website ideas. why isn’t there already a website listing or rating all the big bonfires and firework displays in the uk? i neeeeeed it. now.
Archive for October, 2001
the poor quality of microsoft windows costs the world economy $170 billion per year in lost productivity due to crashes. this is four times bill gates’ net worth, so we are not talking pocket change, even for him, if he were forced to cover the cost of his deeds.
the flaw in this argument is that almost no one’s life is really ruled by any os or software. we choose to use these things. ‘lost productivity’ is a meaningless phrase in many situations. if a 24 hour cake factory’s machines go down and they can’t put battenburgs together for six hours they’ve lost production since they can’t get those six hours back. that most desktop machines crash occassionally and we all lose a little work is rarely such a major problem. i’ve pulled my fair share of all nighters rewriting, rejigging, refinding or rebuilding in the aftermath of computer madness and i generally feel that having the chance to redo adds greater long term benefits to the world than the lost work subtracts.
also on the point of people losing work time in futile attempts to print out power point slides: upgrade to acetate and ohp markers. i have no sympathy. [found via cafe au lait]
we narrowly miss out on a blue moon in the uk tonight. the moon was full on the 2nd of october but it isn’t officially full again until quarter to six tomorrow morning, by which time it will be november. that does mean that november will be a blue moon month though because the full moon will be back on the evening of the thirtieth.
in fact depending on where you are in the world you may have a blue moon in october, november or december.
- in places up to 6 hours behind GMT the blue moon is today. these include hawaii, la and chicago.
- in places where the time zone is set to be from 5 hours behind GMT to 3 hours ahead of it the blue moon will fall on 30th november. these places include new york, london and moscow.
- in places more than 3 hours ahead of GMT the blue moon occurs on 30th december. these places include islamabad, tokyo and sydney.
apparently the “two full moons a month” idea isn’t the only definition of a blue moon. another definition is when there are four rather than three full moons in a season as defined by the solstices and equinoxes. it’s the third moon in the season that’s blue. it seems that the idea that a blue moon is the second full moon in a month has been popularised by a question in the game trivial pursuit.
largely misunderstood to be a shy, retreating individual, … it cannot succeed in the world using brute force alone, it must rely on its sharp mind and engaging personality to garner resources, and it consequently spends a lot of time in its head — giving the impression that it’s trying to outsmart its friends. so the fox is often surprised to learn that its intellectual pursuits are intimidating.
or a bat
often appears clumsy in social situations. Hence the term acting batty.
but i may be an owl
a penchant for remaining above the fray and can be quite eccentric in maintaining their individuality. with a tendency to lose themselves in the pursuit of knowledge, owls are prone to disconnect with the relationships that are so important to them.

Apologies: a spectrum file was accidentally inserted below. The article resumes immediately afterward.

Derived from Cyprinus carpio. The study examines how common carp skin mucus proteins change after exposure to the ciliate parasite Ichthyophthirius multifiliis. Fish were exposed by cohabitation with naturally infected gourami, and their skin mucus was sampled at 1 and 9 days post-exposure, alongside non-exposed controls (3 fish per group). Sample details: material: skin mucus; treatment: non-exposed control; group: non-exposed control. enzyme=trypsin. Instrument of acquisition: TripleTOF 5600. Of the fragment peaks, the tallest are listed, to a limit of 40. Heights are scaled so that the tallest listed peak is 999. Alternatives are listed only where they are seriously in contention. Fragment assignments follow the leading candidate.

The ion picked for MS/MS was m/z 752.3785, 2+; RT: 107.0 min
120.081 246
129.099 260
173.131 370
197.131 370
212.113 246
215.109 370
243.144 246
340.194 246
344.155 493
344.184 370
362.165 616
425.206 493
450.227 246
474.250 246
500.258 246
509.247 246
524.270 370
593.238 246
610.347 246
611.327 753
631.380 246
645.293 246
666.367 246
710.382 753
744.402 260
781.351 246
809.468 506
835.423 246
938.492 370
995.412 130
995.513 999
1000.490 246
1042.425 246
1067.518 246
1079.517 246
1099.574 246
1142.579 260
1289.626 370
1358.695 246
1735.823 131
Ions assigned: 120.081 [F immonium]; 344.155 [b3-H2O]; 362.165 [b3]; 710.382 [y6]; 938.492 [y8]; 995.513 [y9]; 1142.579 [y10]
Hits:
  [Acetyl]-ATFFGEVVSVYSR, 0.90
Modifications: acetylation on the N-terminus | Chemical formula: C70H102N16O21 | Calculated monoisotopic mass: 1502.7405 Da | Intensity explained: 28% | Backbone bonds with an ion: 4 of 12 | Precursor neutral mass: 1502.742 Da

the bits that i’ve picked out probably say more about me than the test.
the collective noun for foxes is a skulk. the collective noun for bats is a cauldron. the collective noun for owls is a parliament. i fancy being part of a skulk.
not content with just a personality test of the day i also have a silly name generator. What do your co-workers call you behind your back? i hope mine don’t really think i’m an asshole :-/ [found via notsosoft]
today’s silly personality test is which disney character are you? [the password is walt; requires flash.]
i’m jiminy cricket, a disney character i know bugger all about and i’ve never seen. which kind of wrecks the point of the exercise i think.
times have changed. welcome to a world where the programmer who knows how to tap into other people’s brains and experience using the internet has a decisive advantage.
shussssssh, joel! you’re giving my secrets away! i heard a quote a long time ago; i can’t remember quite how it went, but the gist of it was “good programmers plagarise”. before i heard that, and a story to go with it, i had an idea that i’d be a better programmer if i learned to do everything from scratch. then i realised that i didn’t have to invent the wheel myself. i can use other people’s wheels and i can see how they work and so i can make better software myself because i’ve tapped into their knowledge.
i googled for the quote without getting anywhere. i’m sure “plagarise” was the word used in the original. i found stacks of computing courses with warnings to students not to commit plagarism in the execution of their labwork. but the real world differs from the world of the student lab. if i find a tool that does the job i want then i try to use it rather than rewrite it. if i find a piece of code in the public domain that solves the problem i try to understand it and use it. sometimes one has to trust in black magic but, as joel rightly points out, it’s the ability to tap into brains and understand that’s useful not just the ability to help yourself to those brains.
i want at least a bit of a wireless network in my home. i haven’t found it particularly simple to find out info about wireless networking. zdnet uk have been about the best source of info i’ve found so far. part of my problem is that until i know exactly what i can and can’t do with this hardware it’s hard to know exactly what i want to do. that i want my laptop to be wireless is a given. whether i want wireless desktop machines depends very much on the abilities, reliabilities, upgradabilities and cross-platform-abilities of the hardware and software involved. and the price of course.